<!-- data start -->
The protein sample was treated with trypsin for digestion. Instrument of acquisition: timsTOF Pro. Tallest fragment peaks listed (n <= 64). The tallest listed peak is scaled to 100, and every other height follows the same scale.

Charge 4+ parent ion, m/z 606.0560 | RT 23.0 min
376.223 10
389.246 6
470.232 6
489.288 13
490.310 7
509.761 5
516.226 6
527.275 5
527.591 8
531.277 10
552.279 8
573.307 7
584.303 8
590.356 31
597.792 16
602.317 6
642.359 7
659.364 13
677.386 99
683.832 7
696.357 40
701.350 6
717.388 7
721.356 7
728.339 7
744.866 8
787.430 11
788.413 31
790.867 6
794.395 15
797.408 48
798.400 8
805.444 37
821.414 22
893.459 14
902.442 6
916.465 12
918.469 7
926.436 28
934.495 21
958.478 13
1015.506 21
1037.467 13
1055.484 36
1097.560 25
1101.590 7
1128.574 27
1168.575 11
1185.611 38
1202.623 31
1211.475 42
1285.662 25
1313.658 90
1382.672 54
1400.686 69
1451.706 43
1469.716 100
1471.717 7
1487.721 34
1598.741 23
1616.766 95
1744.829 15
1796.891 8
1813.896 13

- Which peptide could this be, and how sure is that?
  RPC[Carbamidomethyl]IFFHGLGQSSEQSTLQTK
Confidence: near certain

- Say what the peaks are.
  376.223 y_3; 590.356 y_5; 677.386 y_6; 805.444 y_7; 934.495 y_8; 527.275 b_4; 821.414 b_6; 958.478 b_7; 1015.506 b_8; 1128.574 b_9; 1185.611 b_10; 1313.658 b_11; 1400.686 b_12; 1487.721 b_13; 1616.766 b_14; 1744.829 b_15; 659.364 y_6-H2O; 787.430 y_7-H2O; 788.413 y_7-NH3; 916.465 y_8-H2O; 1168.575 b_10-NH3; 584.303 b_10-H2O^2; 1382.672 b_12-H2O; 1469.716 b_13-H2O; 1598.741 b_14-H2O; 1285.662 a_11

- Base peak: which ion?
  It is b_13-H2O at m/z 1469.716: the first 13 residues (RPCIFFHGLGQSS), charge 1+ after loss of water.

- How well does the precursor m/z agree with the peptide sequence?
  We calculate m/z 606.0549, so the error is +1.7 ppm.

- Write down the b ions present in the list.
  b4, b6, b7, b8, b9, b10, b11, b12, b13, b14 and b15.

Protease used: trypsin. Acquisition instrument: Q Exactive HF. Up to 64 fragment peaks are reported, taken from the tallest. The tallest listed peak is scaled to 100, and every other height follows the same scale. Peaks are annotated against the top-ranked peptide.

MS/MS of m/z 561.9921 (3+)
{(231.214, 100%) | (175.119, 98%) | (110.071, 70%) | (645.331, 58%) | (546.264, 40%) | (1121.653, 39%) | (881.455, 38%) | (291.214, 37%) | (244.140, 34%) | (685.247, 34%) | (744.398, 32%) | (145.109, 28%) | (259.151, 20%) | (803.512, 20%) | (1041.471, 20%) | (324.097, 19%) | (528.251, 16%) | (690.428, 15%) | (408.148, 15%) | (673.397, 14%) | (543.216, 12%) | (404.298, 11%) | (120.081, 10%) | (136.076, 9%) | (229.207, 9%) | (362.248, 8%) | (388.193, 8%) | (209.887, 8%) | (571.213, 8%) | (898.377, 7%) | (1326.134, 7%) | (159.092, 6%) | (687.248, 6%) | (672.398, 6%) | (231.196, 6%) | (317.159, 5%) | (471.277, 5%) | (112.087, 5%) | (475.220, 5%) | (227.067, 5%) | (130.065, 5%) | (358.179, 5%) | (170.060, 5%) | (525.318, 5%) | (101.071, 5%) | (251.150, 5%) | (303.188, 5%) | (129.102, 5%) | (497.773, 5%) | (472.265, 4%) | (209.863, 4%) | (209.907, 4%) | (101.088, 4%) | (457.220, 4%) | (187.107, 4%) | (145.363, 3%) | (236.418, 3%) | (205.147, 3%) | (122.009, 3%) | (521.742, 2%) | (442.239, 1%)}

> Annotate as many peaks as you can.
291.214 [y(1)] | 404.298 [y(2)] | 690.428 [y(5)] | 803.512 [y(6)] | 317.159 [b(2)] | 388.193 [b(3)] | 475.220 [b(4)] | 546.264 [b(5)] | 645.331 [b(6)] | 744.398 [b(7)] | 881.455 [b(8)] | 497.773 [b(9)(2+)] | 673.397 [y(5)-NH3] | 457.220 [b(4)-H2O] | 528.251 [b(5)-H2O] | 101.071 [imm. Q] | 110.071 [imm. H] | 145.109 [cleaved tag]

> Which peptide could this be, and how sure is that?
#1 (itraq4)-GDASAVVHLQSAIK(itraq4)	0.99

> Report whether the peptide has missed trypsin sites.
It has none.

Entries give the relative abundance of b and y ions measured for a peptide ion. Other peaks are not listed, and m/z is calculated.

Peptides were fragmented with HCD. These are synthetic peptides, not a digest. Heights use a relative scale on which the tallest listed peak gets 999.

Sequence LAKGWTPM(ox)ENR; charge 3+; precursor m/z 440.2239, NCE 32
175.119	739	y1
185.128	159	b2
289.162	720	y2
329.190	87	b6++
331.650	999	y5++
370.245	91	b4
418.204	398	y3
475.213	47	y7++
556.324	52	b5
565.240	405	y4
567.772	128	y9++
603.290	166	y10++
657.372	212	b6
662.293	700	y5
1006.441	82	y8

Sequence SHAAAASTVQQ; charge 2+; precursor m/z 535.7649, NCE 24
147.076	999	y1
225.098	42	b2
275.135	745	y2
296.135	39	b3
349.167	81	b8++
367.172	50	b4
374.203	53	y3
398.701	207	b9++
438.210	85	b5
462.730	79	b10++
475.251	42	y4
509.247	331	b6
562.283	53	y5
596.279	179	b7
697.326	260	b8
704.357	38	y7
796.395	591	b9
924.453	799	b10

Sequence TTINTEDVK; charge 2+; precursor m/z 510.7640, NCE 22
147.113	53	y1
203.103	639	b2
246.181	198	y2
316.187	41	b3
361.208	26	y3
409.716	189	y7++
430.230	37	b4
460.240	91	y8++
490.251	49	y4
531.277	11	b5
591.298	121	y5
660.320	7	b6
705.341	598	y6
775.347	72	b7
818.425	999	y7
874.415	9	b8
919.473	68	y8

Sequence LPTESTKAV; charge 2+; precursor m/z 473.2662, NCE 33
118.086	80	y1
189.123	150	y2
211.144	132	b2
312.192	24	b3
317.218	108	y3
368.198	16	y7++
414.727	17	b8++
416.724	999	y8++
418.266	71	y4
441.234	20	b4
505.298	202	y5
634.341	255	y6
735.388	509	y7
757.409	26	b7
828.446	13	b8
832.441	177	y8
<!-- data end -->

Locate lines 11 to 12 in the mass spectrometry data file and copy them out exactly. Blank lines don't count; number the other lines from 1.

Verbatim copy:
527.591 8
531.277 10